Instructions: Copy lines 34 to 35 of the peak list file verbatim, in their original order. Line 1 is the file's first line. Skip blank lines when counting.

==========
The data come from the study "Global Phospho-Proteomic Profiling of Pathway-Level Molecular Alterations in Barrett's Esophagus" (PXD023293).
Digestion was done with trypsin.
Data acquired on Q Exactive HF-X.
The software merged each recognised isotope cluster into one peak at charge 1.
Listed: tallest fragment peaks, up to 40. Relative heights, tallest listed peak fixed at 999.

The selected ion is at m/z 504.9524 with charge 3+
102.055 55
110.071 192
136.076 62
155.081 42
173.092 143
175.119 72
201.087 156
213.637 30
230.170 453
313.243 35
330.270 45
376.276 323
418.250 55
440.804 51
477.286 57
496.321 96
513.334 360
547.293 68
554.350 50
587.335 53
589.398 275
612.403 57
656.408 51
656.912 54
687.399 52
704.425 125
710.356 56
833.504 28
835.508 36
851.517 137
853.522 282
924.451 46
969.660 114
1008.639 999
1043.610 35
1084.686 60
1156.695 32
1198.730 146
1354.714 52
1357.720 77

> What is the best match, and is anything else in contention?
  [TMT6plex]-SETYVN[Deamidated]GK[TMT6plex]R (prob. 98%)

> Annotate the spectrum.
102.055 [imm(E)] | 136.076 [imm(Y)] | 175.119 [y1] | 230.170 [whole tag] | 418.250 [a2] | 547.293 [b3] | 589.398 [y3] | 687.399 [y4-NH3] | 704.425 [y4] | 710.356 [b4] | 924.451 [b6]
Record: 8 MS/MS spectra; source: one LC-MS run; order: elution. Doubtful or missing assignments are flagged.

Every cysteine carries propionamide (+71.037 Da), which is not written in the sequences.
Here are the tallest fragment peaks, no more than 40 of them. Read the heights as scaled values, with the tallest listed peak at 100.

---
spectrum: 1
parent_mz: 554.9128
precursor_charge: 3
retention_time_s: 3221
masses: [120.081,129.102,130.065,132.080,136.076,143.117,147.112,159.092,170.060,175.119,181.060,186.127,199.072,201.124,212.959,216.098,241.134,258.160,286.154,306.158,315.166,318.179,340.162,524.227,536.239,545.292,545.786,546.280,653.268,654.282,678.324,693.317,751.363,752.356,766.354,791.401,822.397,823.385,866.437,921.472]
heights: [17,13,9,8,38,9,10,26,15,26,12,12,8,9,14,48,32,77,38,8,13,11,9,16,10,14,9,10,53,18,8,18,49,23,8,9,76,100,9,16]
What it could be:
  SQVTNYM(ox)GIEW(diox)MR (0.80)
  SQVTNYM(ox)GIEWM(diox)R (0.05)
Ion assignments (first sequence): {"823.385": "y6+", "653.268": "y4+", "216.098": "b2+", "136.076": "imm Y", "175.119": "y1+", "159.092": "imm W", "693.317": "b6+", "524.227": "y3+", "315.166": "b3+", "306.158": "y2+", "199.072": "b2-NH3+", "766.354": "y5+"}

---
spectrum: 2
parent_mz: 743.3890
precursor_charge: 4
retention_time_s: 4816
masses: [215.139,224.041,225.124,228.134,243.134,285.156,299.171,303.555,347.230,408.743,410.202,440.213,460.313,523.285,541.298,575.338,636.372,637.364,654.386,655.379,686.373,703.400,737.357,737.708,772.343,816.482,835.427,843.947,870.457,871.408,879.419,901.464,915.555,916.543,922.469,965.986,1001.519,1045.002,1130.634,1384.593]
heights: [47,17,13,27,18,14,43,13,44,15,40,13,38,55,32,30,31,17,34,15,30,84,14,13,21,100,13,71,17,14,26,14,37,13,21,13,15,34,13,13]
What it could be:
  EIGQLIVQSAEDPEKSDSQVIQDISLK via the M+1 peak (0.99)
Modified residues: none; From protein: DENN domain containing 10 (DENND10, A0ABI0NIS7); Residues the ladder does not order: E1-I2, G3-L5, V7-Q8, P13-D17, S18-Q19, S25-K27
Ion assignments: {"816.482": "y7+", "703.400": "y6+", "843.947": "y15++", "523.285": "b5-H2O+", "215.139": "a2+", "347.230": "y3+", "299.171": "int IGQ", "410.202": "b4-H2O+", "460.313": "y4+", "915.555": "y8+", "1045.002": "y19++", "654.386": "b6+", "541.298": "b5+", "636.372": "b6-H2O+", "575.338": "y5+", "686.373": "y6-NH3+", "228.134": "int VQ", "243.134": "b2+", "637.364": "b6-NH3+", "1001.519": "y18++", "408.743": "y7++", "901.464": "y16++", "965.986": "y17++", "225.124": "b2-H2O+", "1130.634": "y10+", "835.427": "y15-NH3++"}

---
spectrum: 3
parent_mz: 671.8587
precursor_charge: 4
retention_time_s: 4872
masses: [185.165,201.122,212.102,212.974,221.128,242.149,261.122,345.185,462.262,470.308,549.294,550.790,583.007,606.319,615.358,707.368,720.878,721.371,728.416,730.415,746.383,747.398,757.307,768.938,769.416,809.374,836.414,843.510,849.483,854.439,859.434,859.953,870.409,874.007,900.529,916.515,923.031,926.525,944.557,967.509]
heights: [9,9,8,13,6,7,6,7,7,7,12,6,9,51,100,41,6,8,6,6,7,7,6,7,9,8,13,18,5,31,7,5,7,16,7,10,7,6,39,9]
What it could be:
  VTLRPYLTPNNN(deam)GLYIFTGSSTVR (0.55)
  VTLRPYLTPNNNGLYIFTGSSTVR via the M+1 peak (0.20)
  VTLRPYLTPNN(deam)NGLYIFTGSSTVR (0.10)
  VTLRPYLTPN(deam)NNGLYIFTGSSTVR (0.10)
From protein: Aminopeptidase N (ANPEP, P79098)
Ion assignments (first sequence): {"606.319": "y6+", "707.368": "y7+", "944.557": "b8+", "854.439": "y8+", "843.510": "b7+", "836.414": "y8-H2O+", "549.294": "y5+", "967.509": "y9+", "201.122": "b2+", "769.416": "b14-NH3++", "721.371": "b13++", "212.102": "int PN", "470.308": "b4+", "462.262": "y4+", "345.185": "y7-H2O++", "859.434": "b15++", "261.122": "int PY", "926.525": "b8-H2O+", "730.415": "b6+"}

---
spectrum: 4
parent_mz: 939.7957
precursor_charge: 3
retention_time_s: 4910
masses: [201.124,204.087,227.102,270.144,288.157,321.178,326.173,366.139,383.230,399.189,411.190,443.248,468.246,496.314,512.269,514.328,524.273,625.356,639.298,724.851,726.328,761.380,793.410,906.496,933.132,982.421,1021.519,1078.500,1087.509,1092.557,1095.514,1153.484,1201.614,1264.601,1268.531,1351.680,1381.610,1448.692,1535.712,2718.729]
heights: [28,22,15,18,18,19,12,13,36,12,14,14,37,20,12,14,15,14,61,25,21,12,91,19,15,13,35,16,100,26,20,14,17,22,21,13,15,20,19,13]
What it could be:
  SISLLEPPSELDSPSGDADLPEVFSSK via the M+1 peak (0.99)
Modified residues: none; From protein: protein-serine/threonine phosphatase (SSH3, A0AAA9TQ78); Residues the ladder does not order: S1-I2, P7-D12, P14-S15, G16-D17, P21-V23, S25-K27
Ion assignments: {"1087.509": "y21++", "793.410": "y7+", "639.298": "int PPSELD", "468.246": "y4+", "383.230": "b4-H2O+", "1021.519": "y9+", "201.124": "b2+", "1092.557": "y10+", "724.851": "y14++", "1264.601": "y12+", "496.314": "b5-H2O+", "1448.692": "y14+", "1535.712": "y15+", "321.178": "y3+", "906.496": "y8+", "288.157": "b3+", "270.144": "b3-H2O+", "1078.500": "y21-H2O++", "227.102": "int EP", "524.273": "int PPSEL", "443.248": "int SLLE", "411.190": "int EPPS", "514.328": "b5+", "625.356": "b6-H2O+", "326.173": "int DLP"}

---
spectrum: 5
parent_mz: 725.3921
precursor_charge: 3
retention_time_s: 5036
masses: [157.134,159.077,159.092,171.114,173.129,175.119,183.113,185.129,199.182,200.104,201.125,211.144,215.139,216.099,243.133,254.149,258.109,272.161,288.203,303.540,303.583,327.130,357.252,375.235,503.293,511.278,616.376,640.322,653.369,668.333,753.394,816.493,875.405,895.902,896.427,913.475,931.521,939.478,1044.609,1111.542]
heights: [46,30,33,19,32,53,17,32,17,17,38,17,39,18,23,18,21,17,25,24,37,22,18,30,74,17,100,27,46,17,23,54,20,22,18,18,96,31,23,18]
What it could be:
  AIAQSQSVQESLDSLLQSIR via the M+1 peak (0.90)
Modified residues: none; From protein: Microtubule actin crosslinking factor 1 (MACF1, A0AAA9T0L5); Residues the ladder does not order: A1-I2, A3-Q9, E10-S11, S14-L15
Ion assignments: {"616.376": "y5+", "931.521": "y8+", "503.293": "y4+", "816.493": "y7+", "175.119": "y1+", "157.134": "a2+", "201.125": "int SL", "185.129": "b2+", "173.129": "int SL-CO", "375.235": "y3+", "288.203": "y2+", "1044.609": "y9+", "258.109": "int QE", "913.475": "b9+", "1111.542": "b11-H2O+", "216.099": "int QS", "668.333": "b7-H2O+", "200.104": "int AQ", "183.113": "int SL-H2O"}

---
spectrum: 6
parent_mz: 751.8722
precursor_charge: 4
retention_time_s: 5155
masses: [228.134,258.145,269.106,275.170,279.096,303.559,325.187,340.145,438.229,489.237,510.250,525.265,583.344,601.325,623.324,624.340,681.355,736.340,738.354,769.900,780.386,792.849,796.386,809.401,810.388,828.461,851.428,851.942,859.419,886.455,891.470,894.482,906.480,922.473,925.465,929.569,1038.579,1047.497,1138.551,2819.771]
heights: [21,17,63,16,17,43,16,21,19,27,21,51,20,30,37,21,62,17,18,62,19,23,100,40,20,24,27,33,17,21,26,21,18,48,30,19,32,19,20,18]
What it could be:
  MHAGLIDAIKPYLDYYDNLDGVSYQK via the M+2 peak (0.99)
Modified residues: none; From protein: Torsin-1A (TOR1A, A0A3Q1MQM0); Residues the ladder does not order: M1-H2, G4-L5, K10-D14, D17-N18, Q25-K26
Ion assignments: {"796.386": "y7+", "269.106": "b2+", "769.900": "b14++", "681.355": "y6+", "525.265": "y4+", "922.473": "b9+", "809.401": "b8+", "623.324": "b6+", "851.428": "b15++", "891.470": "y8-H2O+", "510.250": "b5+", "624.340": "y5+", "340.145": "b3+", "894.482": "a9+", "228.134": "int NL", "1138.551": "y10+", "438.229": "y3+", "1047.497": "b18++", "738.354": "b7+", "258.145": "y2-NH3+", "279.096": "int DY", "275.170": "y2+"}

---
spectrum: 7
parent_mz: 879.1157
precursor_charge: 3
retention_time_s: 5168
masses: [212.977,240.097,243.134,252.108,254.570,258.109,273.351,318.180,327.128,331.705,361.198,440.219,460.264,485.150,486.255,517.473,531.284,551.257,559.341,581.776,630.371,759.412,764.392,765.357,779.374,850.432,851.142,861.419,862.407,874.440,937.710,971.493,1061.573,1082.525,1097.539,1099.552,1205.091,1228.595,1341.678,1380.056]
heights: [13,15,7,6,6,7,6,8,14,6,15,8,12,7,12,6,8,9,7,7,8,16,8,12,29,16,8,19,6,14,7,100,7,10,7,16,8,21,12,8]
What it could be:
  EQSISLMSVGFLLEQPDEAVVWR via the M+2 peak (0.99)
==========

833.504 28
835.508 36